Photo by Darlene Taylor
The phrase “bury the hatchet” means ‘to make peace,’ referring to an actual, historical practice of Native American tribes who would bury their tomahawks upon agreeing to a time of peace.
The symbolism, I speculate, is that I am not only less likely to attack, but unable to attack once my weapons are not readily accessible. I can’t quick-draw a weapon that’s held fast within earth.
Properly done, I submit that this is not simply about the cessation of violence but the pursuit of trust and relationship. This last week of the year is a time of evaluation for me, a time to consider whom I have caused offense during this year, and apologize to them, hoping they will accept my offer of peace.
From whom have I taken offense? Is that offense warranted, or simply an outburst of my pride? Is it possible to be truly un-offendable?
Earlier this year, I buried a hatchet with God, calling truce to a feud that had raged for 2 years at the time. I was offended with God’s lack of intervention in my life, his failure to deliver on His promises.
Offense can be taken only when we surrender trust. If I trust Him enough, then I know that even when circumstances make no sense to me, there must have been a higher reason beyond my perception, a deeper truth, a wider wisdom that He knows and I currently do not. Maybe I never will.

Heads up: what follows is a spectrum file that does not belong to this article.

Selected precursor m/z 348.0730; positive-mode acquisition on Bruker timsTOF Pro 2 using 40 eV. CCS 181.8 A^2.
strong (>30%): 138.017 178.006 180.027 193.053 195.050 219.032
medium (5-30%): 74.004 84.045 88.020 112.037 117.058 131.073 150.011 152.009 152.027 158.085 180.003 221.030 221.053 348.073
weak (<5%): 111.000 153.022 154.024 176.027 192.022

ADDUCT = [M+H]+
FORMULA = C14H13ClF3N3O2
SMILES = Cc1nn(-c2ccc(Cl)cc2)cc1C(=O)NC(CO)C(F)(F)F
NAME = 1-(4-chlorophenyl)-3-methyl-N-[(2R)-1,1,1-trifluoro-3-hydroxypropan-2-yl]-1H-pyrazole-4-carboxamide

For me, the choice to bury the hatchet was prompted by the realization that I can choose either offense or trust; not both. This, I submit, applies to all our relationships: human, divine, animal, self…
I’m grateful to cross into 2015 without my hatchet. I will be packing an axe instead (that’ll be my guitar, Sheridan Marie).
With whom do you need to dig a hole and bury your weapons? If they do not show up to the meeting, are you willing to bury it on your own?